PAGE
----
The third issue of the post-"Rebirth" Barry Allen adventures gets off to a fast start -- twelve uninterrupted pages fast! For whatever reason, that stuck out to me. The book was over half done before the first ad. Maybe because of that or independent of the advertising spacing, this issue zoomed past.
As part of the "Brightest Day" family of books, "the Flash" has the distinction of following one of the resurrected twelve, Captain Boomerang. Digger makes his presence known in this issue, putting up a fight even though he is outnumbered by a squad of guards in Iron Heights penitentiary. During the scuffle, a revelation is made, tying "Brightest Day," "Blackest Night," and Captain Boomerang together. I was caught unawares by the new development. Yes, amazingly the creators of a comic managed to spring a surprise on me in this day of spoilers that cross the internet faster than the Flash crosses Central City.
Francis Manapul plays up the moment with panache. Through Manapul's work, we get a clean read on the feelings that rumble through the noggin of Digger Harkness as he seizes an opportunity that even he didn't expect to encounter. That's where Manapul's strength really lies. His art runs right up to the cliffside overlooking excessive cartoonish drawing, but it never topples to crash upon the rocks below, largely due to Manapul's superb characterization. Iris signing for a refill of her java, then shooting a raised eyebrow over to Barry, Barry's surprise at the end of the issue, and Singh's territorial attack on Barry for botching a crime scene all shine through in this book, and Manapul's art with Buccellato's colors make it all look fresh and new. The Flash has never looked like this and for Barry Allen, it works.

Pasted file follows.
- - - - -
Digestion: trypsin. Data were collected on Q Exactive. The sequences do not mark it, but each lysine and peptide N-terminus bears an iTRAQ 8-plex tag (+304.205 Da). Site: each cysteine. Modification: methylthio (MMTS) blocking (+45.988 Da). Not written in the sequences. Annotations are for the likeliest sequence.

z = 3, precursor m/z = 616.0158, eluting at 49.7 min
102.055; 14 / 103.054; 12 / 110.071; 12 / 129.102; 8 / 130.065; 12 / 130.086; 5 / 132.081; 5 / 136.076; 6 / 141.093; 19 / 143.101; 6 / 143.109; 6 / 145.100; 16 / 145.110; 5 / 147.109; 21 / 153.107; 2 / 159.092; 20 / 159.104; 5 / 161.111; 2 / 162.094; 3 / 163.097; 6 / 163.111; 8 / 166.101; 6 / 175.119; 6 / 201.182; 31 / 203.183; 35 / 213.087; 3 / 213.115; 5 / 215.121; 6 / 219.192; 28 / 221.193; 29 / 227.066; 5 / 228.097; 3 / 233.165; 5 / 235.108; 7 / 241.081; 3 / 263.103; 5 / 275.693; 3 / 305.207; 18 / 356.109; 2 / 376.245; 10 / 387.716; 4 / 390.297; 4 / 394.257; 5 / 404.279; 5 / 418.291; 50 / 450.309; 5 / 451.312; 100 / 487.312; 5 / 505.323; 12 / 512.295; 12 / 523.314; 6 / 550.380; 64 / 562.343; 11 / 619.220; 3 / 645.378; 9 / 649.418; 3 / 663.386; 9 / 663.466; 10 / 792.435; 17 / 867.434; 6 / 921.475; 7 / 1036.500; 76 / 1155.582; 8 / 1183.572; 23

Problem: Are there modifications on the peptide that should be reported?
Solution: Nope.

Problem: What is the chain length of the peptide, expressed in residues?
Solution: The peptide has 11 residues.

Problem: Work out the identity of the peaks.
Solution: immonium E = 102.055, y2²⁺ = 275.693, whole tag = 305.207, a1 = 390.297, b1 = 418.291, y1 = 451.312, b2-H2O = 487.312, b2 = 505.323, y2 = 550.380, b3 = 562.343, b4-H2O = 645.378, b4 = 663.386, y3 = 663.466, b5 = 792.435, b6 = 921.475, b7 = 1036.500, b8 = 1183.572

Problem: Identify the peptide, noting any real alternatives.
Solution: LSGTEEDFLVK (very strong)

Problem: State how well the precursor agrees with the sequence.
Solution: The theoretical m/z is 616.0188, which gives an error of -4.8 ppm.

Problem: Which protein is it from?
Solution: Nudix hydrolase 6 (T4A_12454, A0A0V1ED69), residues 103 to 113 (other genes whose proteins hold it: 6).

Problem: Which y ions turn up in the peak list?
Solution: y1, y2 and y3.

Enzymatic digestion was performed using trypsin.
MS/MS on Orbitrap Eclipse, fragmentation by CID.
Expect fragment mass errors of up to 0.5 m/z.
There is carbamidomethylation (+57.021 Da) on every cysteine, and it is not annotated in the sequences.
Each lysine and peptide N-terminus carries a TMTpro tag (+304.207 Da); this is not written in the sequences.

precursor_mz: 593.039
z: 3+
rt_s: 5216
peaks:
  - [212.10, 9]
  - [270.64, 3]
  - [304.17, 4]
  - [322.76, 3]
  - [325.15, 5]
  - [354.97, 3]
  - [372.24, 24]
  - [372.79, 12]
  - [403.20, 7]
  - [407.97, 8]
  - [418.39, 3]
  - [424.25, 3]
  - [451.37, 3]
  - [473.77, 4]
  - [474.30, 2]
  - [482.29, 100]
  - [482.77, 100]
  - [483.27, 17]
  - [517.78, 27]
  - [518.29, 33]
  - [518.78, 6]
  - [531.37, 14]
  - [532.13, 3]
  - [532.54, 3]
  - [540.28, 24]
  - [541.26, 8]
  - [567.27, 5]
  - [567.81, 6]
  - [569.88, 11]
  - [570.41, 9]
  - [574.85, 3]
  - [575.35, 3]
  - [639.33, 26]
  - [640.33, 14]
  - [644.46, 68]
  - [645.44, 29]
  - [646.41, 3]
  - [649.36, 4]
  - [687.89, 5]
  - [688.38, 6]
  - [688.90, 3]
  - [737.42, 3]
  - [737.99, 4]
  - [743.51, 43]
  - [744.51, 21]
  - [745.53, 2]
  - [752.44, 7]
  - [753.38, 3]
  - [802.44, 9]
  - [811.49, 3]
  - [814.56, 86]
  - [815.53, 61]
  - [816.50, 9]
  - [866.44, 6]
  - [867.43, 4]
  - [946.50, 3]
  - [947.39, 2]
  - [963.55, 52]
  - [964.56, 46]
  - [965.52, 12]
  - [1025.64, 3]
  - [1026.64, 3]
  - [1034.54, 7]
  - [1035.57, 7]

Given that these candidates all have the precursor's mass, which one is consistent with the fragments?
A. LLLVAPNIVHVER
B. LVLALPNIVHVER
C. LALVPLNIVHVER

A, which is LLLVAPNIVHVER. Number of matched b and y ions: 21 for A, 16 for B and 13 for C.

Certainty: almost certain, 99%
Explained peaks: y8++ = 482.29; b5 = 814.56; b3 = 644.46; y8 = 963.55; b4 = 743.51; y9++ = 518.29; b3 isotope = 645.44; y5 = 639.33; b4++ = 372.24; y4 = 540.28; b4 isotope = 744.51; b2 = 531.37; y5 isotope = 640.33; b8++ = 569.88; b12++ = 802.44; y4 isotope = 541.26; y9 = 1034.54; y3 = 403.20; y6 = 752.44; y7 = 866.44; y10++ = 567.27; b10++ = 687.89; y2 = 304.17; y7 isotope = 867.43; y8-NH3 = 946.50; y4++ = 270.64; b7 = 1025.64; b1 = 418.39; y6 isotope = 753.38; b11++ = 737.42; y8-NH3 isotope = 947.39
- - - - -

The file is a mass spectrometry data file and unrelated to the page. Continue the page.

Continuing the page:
This iteration of "The Flash" has been multi-faceted: re-establishing Barry in the Central City crime lab; the return of Captain Boomerang; re-connecting Barry and Iris; introducing the heirs apparent of the Rogues Gallery. Johns has done a good job balancing them all while emphasizing that this is a book about Barry Allen as the Flash. The net effect is quite a bit better than I (a stalwart Wally West fan) ever expected. Barry isn't a particularly deep character, yet. Johns is working on it, and bringing us along for the ride. While Wally's sting as the Flash was narrated largely by Wally himself, Johns has completely avoided using Barry's voice to guide us through this series. Here, the actions speak louder than words and allow Manapul's Silver Age throwback page layouts to shine.
The main story is a mere twenty pages, but Johns teams up with his old pal Scott Kolins to provide a two-page "FlashFacts" bit at the end of the book. That segment makes a nice enhancement to the story that precedes it, and I'm interested to see if this proves to be a regular bit. This series has gotten off to a good start and it appears as though its just hitting its stride now.